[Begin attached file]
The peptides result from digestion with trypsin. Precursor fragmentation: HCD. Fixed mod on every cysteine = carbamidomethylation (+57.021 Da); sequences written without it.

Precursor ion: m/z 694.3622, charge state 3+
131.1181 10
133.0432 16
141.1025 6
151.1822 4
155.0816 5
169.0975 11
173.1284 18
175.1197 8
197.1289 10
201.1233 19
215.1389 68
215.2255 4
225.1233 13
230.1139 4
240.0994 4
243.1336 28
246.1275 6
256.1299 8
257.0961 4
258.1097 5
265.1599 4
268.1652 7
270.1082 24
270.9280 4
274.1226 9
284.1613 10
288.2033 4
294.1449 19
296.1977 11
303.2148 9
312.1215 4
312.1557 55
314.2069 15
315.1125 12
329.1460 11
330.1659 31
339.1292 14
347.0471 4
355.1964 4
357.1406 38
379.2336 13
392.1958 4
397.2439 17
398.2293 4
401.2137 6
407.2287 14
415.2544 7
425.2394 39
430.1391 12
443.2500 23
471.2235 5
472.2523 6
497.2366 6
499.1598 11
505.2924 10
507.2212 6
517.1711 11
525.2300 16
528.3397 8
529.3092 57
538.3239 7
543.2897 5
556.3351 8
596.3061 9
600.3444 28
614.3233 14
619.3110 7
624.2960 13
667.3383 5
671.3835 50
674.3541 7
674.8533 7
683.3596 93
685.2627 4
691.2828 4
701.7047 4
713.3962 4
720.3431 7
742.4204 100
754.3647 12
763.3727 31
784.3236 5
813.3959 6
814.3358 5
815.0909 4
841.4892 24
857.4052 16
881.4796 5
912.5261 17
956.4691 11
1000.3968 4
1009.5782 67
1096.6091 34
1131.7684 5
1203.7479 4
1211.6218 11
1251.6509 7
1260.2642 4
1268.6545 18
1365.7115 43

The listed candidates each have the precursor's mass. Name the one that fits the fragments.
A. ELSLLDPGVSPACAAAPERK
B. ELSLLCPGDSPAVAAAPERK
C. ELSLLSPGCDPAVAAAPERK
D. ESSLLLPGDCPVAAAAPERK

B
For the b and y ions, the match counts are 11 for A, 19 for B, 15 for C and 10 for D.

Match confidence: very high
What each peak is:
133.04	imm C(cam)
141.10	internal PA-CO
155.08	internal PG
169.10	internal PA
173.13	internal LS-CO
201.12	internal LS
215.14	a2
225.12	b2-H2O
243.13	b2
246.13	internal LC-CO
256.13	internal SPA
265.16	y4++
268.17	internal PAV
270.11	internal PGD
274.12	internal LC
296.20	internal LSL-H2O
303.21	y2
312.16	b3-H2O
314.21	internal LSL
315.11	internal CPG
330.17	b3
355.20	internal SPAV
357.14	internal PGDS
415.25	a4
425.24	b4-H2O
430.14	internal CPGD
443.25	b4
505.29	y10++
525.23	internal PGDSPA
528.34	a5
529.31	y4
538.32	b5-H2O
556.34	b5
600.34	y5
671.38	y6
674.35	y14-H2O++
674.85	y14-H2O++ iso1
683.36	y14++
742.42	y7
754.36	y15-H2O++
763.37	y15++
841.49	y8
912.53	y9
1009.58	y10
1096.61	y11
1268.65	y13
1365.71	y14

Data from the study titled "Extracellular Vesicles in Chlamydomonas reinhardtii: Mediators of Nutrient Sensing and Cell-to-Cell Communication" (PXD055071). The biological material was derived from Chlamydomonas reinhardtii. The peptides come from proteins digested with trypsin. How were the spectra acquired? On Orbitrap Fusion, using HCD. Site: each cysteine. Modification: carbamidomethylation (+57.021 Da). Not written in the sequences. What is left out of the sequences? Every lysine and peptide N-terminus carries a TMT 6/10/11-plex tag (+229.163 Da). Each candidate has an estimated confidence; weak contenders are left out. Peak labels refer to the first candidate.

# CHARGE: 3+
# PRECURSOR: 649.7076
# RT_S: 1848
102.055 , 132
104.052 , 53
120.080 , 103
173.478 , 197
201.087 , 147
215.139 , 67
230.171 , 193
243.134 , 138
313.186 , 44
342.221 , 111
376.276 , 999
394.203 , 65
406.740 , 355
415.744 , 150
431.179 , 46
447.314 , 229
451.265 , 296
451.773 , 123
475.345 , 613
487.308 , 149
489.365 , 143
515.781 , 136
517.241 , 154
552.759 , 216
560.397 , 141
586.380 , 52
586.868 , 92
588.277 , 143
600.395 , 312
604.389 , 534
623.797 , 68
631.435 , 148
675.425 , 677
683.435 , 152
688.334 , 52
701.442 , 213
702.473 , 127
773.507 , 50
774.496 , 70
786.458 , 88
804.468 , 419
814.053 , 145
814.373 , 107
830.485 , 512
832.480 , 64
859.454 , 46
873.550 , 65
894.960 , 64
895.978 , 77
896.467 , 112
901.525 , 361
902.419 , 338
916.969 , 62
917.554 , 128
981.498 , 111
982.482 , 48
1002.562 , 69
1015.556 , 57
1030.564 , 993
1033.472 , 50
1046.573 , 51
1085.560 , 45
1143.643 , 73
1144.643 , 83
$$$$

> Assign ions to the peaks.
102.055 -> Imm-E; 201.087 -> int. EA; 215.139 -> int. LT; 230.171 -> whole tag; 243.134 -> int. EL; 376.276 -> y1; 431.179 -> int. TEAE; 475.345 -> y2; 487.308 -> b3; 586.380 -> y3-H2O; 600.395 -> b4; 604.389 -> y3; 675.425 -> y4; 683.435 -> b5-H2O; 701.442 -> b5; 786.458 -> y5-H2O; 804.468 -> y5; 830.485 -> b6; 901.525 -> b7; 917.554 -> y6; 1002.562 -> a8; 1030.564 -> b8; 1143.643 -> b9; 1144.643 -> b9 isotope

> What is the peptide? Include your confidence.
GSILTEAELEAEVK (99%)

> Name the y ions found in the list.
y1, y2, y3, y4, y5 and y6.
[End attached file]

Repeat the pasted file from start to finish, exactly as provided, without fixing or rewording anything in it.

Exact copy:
The peptides result from digestion with trypsin. Precursor fragmentation: HCD. Fixed mod on every cysteine = carbamidomethylation (+57.021 Da); sequences written without it.

Precursor ion: m/z 694.3622, charge state 3+
131.1181 10
133.0432 16
141.1025 6
151.1822 4
155.0816 5
169.0975 11
173.1284 18
175.1197 8
197.1289 10
201.1233 19
215.1389 68
215.2255 4
225.1233 13
230.1139 4
240.0994 4
243.1336 28
246.1275 6
256.1299 8
257.0961 4
258.1097 5
265.1599 4
268.1652 7
270.1082 24
270.9280 4
274.1226 9
284.1613 10
288.2033 4
294.1449 19
296.1977 11
303.2148 9
312.1215 4
312.1557 55
314.2069 15
315.1125 12
329.1460 11
330.1659 31
339.1292 14
347.0471 4
355.1964 4
357.1406 38
379.2336 13
392.1958 4
397.2439 17
398.2293 4
401.2137 6
407.2287 14
415.2544 7
425.2394 39
430.1391 12
443.2500 23
471.2235 5
472.2523 6
497.2366 6
499.1598 11
505.2924 10
507.2212 6
517.1711 11
525.2300 16
528.3397 8
529.3092 57
538.3239 7
543.2897 5
556.3351 8
596.3061 9
600.3444 28
614.3233 14
619.3110 7
624.2960 13
667.3383 5
671.3835 50
674.3541 7
674.8533 7
683.3596 93
685.2627 4
691.2828 4
701.7047 4
713.3962 4
720.3431 7
742.4204 100
754.3647 12
763.3727 31
784.3236 5
813.3959 6
814.3358 5
815.0909 4
841.4892 24
857.4052 16
881.4796 5
912.5261 17
956.4691 11
1000.3968 4
1009.5782 67
1096.6091 34
1131.7684 5
1203.7479 4
1211.6218 11
1251.6509 7
1260.2642 4
1268.6545 18
1365.7115 43

The listed candidates each have the precursor's mass. Name the one that fits the fragments.
A. ELSLLDPGVSPACAAAPERK
B. ELSLLCPGDSPAVAAAPERK
C. ELSLLSPGCDPAVAAAPERK
D. ESSLLLPGDCPVAAAAPERK

B
For the b and y ions, the match counts are 11 for A, 19 for B, 15 for C and 10 for D.

Match confidence: very high
What each peak is:
133.04	imm C(cam)
141.10	internal PA-CO
155.08	internal PG
169.10	internal PA
173.13	internal LS-CO
201.12	internal LS
215.14	a2
225.12	b2-H2O
243.13	b2
246.13	internal LC-CO
256.13	internal SPA
265.16	y4++
268.17	internal PAV
270.11	internal PGD
274.12	internal LC
296.20	internal LSL-H2O
303.21	y2
312.16	b3-H2O
314.21	internal LSL
315.11	internal CPG
330.17	b3
355.20	internal SPAV
357.14	internal PGDS
415.25	a4
425.24	b4-H2O
430.14	internal CPGD
443.25	b4
505.29	y10++
525.23	internal PGDSPA
528.34	a5
529.31	y4
538.32	b5-H2O
556.34	b5
600.34	y5
671.38	y6
674.35	y14-H2O++
674.85	y14-H2O++ iso1
683.36	y14++
742.42	y7
754.36	y15-H2O++
763.37	y15++
841.49	y8
912.53	y9
1009.58	y10
1096.61	y11
1268.65	y13
1365.71	y14

Data from the study titled "Extracellular Vesicles in Chlamydomonas reinhardtii: Mediators of Nutrient Sensing and Cell-to-Cell Communication" (PXD055071). The biological material was derived from Chlamydomonas reinhardtii. The peptides come from proteins digested with trypsin. How were the spectra acquired? On Orbitrap Fusion, using HCD. Site: each cysteine. Modification: carbamidomethylation (+57.021 Da). Not written in the sequences. What is left out of the sequences? Every lysine and peptide N-terminus carries a TMT 6/10/11-plex tag (+229.163 Da). Each candidate has an estimated confidence; weak contenders are left out. Peak labels refer to the first candidate.

# CHARGE: 3+
# PRECURSOR: 649.7076
# RT_S: 1848
102.055 , 132
104.052 , 53
120.080 , 103
173.478 , 197
201.087 , 147
215.139 , 67
230.171 , 193
243.134 , 138
313.186 , 44
342.221 , 111
376.276 , 999
394.203 , 65
406.740 , 355
415.744 , 150
431.179 , 46
447.314 , 229
451.265 , 296
451.773 , 123
475.345 , 613
487.308 , 149
489.365 , 143
515.781 , 136
517.241 , 154
552.759 , 216
560.397 , 141
586.380 , 52
586.868 , 92
588.277 , 143
600.395 , 312
604.389 , 534
623.797 , 68
631.435 , 148
675.425 , 677
683.435 , 152
688.334 , 52
701.442 , 213
702.473 , 127
773.507 , 50
774.496 , 70
786.458 , 88
804.468 , 419
814.053 , 145
814.373 , 107
830.485 , 512
832.480 , 64
859.454 , 46
873.550 , 65
894.960 , 64
895.978 , 77
896.467 , 112
901.525 , 361
902.419 , 338
916.969 , 62
917.554 , 128
981.498 , 111
982.482 , 48
1002.562 , 69
1015.556 , 57
1030.564 , 993
1033.472 , 50
1046.573 , 51
1085.560 , 45
1143.643 , 73
1144.643 , 83
$$$$

> Assign ions to the peaks.
102.055 -> Imm-E; 201.087 -> int. EA; 215.139 -> int. LT; 230.171 -> whole tag; 243.134 -> int. EL; 376.276 -> y1; 431.179 -> int. TEAE; 475.345 -> y2; 487.308 -> b3; 586.380 -> y3-H2O; 600.395 -> b4; 604.389 -> y3; 675.425 -> y4; 683.435 -> b5-H2O; 701.442 -> b5; 786.458 -> y5-H2O; 804.468 -> y5; 830.485 -> b6; 901.525 -> b7; 917.554 -> y6; 1002.562 -> a8; 1030.564 -> b8; 1143.643 -> b9; 1144.643 -> b9 isotope

> What is the peptide? Include your confidence.
GSILTEAELEAEVK (99%)

> Name the y ions found in the list.
y1, y2, y3, y4, y5 and y6.